Fed. R. Evid. 407 encourages manufacturers to make improvements for greater safety. This policy is not implicated where the evidence concerns remedial measures taken by an individual or entity that is not a party to the lawsuit. The admission of remedial measures by a non-party necessarily will not expose that non-party to liability, and therefore will not discourage the non-party from taking the remedial measures in the first place. It is noteworthy that each of the circuits to address this issue has concluded that Fed. R. Evid. 407 does not apply to subsequent remedial measures taken by a non-party.
Appellants, a married couple, filed a products liability suit against appellees, a machine owner and manufacturers. The couple sought to introduce evidence that, shortly after the accident, the owner of the machine partially enclosed the rear wheels, installed a back-up alarm on the rear of the machine, and placed warning signs on the rear of the machine. These measures were taken in order to prevent similar accidents in the future. The district court excluded evidence of these remedial measures under Fed. R. Evid. 407. After trial a jury returned a verdict for a company, and judgment was entered against the couple. The couple appealed from the United States District Court for the Middle District of Pennsylvania. The court of appeals reversed judgment and remanded.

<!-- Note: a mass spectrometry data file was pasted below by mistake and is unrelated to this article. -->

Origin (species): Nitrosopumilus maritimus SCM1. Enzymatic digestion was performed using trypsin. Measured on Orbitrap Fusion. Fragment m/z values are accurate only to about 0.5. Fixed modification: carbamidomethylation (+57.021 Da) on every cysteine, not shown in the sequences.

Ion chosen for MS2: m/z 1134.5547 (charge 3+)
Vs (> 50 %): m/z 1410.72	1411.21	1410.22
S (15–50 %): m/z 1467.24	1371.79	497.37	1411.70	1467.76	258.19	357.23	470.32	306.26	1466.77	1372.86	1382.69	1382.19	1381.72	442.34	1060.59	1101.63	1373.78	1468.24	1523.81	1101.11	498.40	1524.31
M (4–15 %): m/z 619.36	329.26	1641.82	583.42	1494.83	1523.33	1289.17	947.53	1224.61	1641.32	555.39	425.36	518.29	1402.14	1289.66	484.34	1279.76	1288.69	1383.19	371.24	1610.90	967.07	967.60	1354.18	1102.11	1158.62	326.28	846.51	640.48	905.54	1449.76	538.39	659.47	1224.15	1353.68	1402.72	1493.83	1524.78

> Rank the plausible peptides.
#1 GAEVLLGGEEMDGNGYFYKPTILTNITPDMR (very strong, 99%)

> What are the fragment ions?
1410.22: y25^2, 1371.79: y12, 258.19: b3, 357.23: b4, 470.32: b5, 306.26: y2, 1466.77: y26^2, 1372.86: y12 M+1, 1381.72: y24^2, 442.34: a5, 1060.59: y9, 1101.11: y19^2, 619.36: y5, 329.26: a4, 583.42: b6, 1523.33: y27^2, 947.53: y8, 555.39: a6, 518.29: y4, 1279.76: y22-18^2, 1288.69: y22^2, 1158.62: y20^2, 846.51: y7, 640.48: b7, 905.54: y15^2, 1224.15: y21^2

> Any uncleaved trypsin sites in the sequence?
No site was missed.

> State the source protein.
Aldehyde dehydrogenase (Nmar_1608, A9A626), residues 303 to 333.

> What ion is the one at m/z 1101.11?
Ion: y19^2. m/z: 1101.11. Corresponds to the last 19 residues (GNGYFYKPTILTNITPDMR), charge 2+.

Does Rule 407 exclude evidence of subsequent remedial measures taken by a non-party?
Because Rule 407 does not apply to evidence of subsequent remedial measures taken by a non-party, it was error for the District Court to exclude evidence of the IA redesign under that rule. In addition, despite the deference accorded to the district court's balancing analysis under Rule 403, there was no support in the record for the district court's concerns that the redesign would confuse or mislead the jury.